What’s Left to Conserve?

This map displays where the unprotected ecological habitat is located in relation to protected habitat.  Protected lands refer to areas that are permanently protected either through federal ownership, state conservation, or private land that is conserved through a conservation easement or owned by a conservation group.

Looking only at land containing ecological habitat which was defined and digitized during the creation of the Connected Land Conservation Plan, there are approximately 170,268 acres of intact habitat within developable land in the East Cooper region (out of a total of 216,372 acres).  After removing all protected land from the calculation, 65,336 acres of habitat are not permanently protected through federal, state, or private means.  This unprotected acreage does include some wetlands as well as municipality-owned park and recreational land, however, these areas still face the risk of changes in zoning and development pressure.  Much of this habitat area includes ecologically-sensitive areas that are important to the overall health of the region as well as beautiful vistas or recreational destinations that the public has assigned a high value to.

The lands that contain these areas have the greatest benefit to the public as conserved natural spaces, sometimes containing low-impact recreational amenities.  East Cooper Land Trust is working diligently to identify these areas and work with landowners, developers, and the local municipalities to determine mutual solutions to have land conservation alongside economic development.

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Connected Land Conservation Plan

Natural asset planning is a strategic landscape approach to open space conservation, whereby local communities, landowners, and organizations work together to identify, design, and conserve their local land network in order to maintain healthy wildlife and human communities.

It can be used to prioritize land that should be conserved or restored, and can also point to areas that are more appropriate for development.  This type of analysis is accomplished with the assistance of Geographic Information System (GIS) tools and a methodology which can be shared, adapted, and replicated.  The analysis is based on the identification of digitized “habitat cores.”  Habitat cores essentially are natural areas of land and water that support wildlife and provide benefits to humans, which are fragmented by developed, barren, and impervious land features.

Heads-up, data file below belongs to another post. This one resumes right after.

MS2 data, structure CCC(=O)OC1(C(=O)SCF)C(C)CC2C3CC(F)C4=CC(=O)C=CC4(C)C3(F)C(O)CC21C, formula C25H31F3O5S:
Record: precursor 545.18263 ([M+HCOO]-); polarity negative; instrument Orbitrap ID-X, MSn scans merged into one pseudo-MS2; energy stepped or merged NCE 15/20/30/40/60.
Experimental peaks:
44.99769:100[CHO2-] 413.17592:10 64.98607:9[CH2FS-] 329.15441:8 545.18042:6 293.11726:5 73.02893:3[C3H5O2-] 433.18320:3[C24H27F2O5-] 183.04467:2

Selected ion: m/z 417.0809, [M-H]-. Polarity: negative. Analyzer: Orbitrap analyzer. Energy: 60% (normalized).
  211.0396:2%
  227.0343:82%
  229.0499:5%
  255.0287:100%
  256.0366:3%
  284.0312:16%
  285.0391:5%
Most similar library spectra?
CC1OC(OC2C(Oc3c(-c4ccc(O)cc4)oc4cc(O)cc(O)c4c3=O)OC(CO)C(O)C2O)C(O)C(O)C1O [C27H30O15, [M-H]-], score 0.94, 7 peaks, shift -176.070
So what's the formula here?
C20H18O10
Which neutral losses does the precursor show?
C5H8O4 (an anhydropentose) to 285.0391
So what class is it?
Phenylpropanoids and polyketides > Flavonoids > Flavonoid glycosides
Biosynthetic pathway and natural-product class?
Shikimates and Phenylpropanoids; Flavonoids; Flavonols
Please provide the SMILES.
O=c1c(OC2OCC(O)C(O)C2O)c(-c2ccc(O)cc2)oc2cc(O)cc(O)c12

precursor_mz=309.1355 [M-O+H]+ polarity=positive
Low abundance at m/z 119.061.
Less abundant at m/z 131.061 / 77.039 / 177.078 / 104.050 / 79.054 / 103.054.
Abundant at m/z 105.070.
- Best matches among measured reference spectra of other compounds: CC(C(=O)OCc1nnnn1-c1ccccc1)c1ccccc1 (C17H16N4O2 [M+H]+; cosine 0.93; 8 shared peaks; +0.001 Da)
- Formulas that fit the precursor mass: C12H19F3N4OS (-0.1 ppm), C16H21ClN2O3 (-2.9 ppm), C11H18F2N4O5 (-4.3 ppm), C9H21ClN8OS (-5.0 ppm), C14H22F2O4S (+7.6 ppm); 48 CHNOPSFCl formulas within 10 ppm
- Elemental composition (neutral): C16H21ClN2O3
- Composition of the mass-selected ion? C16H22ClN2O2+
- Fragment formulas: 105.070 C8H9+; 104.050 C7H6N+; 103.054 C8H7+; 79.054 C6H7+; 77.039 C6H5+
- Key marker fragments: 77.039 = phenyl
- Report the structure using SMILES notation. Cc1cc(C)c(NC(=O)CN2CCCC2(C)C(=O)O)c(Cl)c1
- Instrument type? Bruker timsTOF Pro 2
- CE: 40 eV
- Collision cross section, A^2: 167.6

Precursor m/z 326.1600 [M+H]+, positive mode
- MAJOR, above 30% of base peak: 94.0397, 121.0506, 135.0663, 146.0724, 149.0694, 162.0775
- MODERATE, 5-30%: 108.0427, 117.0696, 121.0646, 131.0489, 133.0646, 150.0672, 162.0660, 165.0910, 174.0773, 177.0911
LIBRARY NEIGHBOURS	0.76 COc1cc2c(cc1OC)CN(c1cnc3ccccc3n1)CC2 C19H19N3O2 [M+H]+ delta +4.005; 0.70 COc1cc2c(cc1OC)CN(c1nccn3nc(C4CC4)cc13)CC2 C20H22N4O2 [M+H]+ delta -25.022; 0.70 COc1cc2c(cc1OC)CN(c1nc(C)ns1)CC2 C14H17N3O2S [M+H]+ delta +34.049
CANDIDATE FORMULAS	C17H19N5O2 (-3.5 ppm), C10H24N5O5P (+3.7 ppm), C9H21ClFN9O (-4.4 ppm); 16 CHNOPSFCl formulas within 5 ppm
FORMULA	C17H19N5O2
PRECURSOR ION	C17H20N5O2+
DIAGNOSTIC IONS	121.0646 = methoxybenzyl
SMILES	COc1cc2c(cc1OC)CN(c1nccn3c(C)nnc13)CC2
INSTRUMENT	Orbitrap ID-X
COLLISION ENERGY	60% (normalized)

The purpose of the Connected Land Conservation Plan is to zoom out and take a regional look at development and its effect on natural resources in the coastal region between the Cooper and Santee Rivers.  East Cooper Land Trust, the College of Charleston, and the South Carolina Sea Grant Consortium have partnered with the municipalities that lie within this region to plan for the future of its natural assets. This plan serves to guide in the review of where the highest quality natural assets exist on a regional scale, and in the creation of strategies to conserve them in ways that cooperate with the region’s inevitable population growth and development.

As expected, there are ongoing challenges that come with implementing policy recommendations and changes at the local government level.  Developing a natural asset plan requires a synthesis of technical knowledge regarding urban and regional planning, GIS, and landscape ecology.  Most aspects of this approach to natural asset planning can be adapted to be used in other regions across the country.

Please see the attached technical Report, which gives the details of the project:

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